The University of Newcastle, Australia

Exploring a climate of political hostility

Dr Elena Aydos believes that before Australia can successfully implement an effective carbon pricing mechanism, we need to understand the politics that are impacting it.

When Elena came to Australia to research carbon pricing for her PhD at the University of Sydney, a successful Carbon Pricing Mechanism Bill had just passed parliament. “It was really exciting, we had implemented a carbon pricing mechanism that was a world model,” Elena says. “It wasn’t perfect, it had flaws, but there were many elements in it that were superior compared to the European Union’s emissions trading system.”

Cut to 2017 and the Australia’s climate policy conversation has turned into toxic politics.  “Toward the end of my PhD we had an election and a change in government and a promising scheme was completely dismantled.”

An early interest in justice

Growing up in Brazil, Elena’s interest in political science and justice started early. “I had a couple of role models growing up,” Elena says. “My father is a lawyer and an academic in political science so we were always able to have conversations about the interdisciplinary links between policy, justice and the law. And my godmother is a public defender in Brazil, so I was able to see how her work would help people and society.”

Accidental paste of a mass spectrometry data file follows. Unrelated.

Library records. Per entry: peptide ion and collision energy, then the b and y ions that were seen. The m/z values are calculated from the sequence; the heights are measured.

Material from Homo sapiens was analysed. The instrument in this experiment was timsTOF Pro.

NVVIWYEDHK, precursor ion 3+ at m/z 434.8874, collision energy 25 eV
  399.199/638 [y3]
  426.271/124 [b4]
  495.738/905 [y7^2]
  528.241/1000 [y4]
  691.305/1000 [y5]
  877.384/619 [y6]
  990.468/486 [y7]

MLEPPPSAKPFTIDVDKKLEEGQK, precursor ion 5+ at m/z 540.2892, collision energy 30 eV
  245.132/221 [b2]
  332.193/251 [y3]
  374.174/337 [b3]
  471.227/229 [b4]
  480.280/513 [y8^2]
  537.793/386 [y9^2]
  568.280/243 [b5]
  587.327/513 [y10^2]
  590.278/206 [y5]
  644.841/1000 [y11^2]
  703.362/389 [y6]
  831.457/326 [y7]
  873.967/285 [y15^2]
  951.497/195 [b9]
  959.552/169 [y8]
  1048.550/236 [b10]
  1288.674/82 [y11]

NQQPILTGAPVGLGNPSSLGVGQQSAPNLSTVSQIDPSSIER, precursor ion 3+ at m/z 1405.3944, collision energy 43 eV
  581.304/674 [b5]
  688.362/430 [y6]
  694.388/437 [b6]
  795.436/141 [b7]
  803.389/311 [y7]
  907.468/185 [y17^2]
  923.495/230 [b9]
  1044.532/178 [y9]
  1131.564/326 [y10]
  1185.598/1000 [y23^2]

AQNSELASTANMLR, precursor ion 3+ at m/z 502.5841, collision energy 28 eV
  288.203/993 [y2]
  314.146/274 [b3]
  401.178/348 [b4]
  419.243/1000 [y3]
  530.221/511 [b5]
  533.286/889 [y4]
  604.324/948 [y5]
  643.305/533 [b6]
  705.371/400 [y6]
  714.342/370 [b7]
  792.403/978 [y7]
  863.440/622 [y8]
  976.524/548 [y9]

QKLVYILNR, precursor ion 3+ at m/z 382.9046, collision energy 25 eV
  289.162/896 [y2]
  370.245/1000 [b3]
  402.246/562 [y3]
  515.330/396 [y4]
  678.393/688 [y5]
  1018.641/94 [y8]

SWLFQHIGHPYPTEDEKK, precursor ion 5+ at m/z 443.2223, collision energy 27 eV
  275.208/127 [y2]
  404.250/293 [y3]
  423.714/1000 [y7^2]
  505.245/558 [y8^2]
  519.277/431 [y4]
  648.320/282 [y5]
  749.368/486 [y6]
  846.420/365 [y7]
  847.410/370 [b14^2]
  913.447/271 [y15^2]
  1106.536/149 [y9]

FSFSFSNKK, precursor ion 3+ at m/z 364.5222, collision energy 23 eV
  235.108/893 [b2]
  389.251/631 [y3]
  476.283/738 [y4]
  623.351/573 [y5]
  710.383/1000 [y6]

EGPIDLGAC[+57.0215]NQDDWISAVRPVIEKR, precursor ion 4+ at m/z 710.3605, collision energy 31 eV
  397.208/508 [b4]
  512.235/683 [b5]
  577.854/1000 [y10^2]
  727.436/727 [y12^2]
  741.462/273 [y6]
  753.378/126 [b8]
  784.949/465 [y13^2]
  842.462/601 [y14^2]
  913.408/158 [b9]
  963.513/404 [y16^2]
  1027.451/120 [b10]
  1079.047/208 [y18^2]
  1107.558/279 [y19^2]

However, an early career as a tax lawyer saw Elena yearning for a more analytic perspective on her vocation. “I was always wanting to explore issues from a more neutral perspective – to analyse the relationship between the Government and business – rather than taking one position.”

This led Elena to question the social role of companies, and consider what they were doing to help the community – and subsequently saw Elena returning to study with a Masters of Philosophy. “By then I was very focused on an academic career and I started to research carbon taxes and carbon markets and that’s how I ended up in Australia.”

On July 2014 the Australian government passed repeal legislation through the senate to abolish the ‘carbon tax’. “This is when I realised that in Australia you can’t disassociate carbon pricing from politics,” says Elena. “I’m now working with a Political Economist from Kyoto University where we’re interviewing stakeholders in industry, politics and specialists in the area to understand what political conditions would allows us to move on from this very poisonous debate in Australia.”

“It is very clear that the problem is no longer ‘what is the best system and what are the features of a good system?’ – the problem in Australia is politics.” Elena explains. “The government departments know well enough how to implement carbon pricing in Australia; they have the expertise and have developed many different ways of doing it. But it’s now time to stop the lobbying and the political game playing and focus on investing in a cleaner energy economy in Australia.”